Ultracold big bang experiment simulates early universe`s evolution
Scientists have been able to reproduce a pattern resembling the cosmic microwave background radiation, using ultracold cesium atoms in a vacuum chamber, in a laboratory simulation of the big bang.
Washington: Scientists have been able to reproduce a pattern resembling the cosmic microwave background radiation, using ultracold cesium atoms in a vacuum chamber, in a laboratory simulation of the big bang.
Lead author Chen-Lung Hung, PhD `11, now at the California Institute of Technology said that under certain conditions, a cloud of atoms chilled to a billionth of a degree above absolute zero (-459.67 degrees Fahrenheit) in a vacuum chamber displays phenomena similar to those that unfolded following the big bang.
He said that at this ultracold temperature, atoms get excited collectively. They act as if they are sound waves in air.
The dense package of matter and radiation that existed in the very early universe generated similar sound-wave excitations, as revealed by COBE, WMAP and the other experiments.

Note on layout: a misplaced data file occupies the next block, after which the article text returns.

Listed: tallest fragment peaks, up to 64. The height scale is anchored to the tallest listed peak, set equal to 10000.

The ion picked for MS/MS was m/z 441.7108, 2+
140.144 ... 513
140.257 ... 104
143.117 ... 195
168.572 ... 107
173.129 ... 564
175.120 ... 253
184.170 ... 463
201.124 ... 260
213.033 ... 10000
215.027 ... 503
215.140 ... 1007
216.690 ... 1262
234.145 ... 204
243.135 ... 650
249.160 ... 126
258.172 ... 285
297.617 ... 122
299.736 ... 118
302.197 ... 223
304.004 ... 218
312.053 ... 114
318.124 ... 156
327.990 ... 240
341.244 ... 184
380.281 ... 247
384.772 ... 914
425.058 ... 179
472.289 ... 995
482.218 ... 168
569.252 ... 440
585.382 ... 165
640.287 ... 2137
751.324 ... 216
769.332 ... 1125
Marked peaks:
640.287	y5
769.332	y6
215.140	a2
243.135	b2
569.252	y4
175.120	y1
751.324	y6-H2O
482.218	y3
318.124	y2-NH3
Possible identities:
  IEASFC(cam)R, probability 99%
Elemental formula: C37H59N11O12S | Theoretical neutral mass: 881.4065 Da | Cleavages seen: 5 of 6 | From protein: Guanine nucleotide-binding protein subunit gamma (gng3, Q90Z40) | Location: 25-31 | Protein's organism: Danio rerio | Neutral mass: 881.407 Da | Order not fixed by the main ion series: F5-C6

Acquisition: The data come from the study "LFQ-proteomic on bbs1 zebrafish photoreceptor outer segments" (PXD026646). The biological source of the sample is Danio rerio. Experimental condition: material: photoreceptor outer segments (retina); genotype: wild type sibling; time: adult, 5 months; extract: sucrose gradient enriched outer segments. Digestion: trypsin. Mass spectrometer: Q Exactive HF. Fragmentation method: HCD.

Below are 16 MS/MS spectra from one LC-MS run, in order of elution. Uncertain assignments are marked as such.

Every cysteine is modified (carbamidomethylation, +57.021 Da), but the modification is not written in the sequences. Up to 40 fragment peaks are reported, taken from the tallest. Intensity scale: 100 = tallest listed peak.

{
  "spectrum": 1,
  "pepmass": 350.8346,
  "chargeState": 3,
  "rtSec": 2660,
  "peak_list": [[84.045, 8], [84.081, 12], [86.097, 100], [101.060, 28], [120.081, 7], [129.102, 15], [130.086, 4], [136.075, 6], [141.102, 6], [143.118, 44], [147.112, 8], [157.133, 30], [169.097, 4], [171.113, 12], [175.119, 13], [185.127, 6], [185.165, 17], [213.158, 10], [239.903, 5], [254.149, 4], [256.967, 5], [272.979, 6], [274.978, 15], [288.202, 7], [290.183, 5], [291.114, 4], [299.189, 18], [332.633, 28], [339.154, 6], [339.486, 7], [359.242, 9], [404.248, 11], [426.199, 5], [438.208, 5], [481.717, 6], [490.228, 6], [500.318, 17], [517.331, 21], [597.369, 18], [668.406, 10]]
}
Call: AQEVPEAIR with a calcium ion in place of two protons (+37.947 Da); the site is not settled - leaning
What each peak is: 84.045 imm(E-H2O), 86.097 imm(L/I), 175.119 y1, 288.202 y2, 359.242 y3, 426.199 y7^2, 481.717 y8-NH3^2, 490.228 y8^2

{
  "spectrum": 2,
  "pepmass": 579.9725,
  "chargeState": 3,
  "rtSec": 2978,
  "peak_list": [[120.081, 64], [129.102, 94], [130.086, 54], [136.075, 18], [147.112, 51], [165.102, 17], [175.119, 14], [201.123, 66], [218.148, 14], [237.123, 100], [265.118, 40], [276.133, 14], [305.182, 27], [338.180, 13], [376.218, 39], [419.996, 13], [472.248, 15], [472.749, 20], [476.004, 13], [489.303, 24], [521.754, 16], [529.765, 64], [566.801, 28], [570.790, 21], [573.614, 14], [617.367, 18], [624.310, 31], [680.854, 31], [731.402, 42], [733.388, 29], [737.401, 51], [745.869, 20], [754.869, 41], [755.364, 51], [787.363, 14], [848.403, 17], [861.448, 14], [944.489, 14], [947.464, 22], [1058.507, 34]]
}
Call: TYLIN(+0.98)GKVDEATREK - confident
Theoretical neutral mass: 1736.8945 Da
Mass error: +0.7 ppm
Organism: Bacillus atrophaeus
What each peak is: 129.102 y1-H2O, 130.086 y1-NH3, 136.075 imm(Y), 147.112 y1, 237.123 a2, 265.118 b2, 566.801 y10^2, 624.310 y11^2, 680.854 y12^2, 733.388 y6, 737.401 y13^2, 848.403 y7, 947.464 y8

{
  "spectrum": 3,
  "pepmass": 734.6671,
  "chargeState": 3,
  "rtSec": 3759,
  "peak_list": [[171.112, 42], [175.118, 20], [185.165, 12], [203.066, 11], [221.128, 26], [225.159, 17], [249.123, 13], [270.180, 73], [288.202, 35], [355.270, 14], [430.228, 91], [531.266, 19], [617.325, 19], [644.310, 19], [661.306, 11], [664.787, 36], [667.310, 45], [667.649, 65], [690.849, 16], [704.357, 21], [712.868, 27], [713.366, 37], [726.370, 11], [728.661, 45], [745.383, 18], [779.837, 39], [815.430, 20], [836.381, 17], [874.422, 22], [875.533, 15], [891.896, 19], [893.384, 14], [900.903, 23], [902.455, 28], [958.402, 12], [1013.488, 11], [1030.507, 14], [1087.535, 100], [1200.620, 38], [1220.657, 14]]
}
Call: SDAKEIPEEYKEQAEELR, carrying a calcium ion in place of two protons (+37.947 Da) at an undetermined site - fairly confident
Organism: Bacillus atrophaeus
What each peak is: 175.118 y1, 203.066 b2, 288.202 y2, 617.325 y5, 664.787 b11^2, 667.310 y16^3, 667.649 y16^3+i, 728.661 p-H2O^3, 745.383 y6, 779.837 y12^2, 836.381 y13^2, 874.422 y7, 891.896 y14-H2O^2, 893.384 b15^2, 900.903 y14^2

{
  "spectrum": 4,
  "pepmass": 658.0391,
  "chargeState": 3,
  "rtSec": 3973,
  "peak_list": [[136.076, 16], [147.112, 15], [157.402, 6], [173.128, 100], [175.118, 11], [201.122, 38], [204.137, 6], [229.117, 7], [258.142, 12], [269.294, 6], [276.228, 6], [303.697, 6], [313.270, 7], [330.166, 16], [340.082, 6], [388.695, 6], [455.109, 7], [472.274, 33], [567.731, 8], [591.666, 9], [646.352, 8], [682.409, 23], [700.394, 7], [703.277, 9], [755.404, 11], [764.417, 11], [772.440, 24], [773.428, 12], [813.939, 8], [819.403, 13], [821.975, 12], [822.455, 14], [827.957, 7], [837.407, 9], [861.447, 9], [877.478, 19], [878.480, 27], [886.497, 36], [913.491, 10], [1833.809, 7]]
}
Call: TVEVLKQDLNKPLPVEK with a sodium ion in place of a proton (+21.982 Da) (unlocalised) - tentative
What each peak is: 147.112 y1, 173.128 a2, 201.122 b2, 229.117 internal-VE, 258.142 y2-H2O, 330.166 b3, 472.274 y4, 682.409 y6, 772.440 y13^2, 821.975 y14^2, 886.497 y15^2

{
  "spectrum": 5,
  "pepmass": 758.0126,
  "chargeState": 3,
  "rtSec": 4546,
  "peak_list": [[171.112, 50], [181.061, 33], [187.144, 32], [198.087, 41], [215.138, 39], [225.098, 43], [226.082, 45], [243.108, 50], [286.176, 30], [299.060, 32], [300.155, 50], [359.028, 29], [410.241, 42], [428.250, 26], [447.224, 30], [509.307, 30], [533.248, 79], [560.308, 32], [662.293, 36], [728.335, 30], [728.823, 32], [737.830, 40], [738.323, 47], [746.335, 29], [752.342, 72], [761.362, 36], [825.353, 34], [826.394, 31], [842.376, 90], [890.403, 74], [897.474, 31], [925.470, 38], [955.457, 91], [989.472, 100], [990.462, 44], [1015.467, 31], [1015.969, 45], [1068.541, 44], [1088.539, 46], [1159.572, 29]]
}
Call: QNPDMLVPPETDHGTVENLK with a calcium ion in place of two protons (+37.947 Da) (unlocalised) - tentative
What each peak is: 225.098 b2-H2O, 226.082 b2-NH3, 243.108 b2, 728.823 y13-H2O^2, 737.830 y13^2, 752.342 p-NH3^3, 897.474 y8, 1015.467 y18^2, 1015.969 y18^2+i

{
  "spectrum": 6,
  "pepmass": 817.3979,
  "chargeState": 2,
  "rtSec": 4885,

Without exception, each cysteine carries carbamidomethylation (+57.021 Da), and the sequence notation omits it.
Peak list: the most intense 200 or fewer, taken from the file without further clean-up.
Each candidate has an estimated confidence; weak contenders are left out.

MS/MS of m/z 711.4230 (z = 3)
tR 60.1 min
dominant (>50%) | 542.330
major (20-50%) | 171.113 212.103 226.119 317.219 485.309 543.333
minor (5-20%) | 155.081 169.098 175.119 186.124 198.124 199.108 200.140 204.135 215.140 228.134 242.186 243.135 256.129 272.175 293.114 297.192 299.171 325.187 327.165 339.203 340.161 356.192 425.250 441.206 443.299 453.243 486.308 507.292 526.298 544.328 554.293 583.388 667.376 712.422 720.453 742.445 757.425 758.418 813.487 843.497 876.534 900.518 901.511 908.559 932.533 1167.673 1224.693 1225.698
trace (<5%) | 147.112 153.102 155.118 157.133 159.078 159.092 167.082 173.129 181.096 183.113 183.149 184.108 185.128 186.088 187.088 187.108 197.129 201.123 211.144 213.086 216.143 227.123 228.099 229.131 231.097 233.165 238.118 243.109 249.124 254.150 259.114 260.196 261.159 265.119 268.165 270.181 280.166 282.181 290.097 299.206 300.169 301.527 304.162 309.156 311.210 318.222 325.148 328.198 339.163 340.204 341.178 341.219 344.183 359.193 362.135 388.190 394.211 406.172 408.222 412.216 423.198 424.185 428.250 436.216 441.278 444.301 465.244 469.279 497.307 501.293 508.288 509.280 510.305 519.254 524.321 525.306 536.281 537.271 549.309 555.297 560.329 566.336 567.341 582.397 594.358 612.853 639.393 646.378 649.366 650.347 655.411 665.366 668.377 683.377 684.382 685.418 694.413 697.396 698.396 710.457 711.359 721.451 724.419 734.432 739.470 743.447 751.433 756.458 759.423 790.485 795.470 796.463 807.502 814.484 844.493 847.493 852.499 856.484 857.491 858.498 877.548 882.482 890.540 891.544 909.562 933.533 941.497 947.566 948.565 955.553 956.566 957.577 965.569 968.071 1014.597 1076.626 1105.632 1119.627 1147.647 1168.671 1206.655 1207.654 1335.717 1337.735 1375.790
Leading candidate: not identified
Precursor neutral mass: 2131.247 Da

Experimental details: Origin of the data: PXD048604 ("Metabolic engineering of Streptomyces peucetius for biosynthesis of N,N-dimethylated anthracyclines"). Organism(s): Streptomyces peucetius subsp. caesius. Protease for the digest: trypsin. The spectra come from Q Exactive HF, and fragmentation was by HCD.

Hung said that inflation set out the initial conditions for the early universe to create similar sound waves in the cosmic fluid formed by matter and radiation.
The sudden expansion of the universe during its inflationary period created ripples in space-time in the echo of the big bang. One can think of the big bang, in oversimplified terms, as an explosion that generated sound, Chin said. The sound waves began interfering with each other, creating complicated patterns. "That`s the origin of complexity we see in the universe," he said.
These excitations are called Sakharov acoustic oscillations, named for Russian physicist Andrei Sakharov, who described the phenomenon in the 1960s. To produce Sakharov oscillations, Chin`s team chilled a flat, smooth cloud of 10,000 or so cesium atoms to a billionth of a degree above absolute zero, creating an exotic state of matter known as a two-dimensional atomic superfluid.
Then they initiated a quenching process that controlled the strength of the interaction between the atoms of the cloud. They found that by suddenly making the interactions weaker or stronger, they could generate Sakharov oscillations.
The universe simulated in Chin`s laboratory measured no more than 70 microns in diameter, approximately the diameter as a human hair. "It turns out the same kind of physics can happen on vastly different length scales," Chin explained. "That`s the power of physics."
The study has been published in journal Science.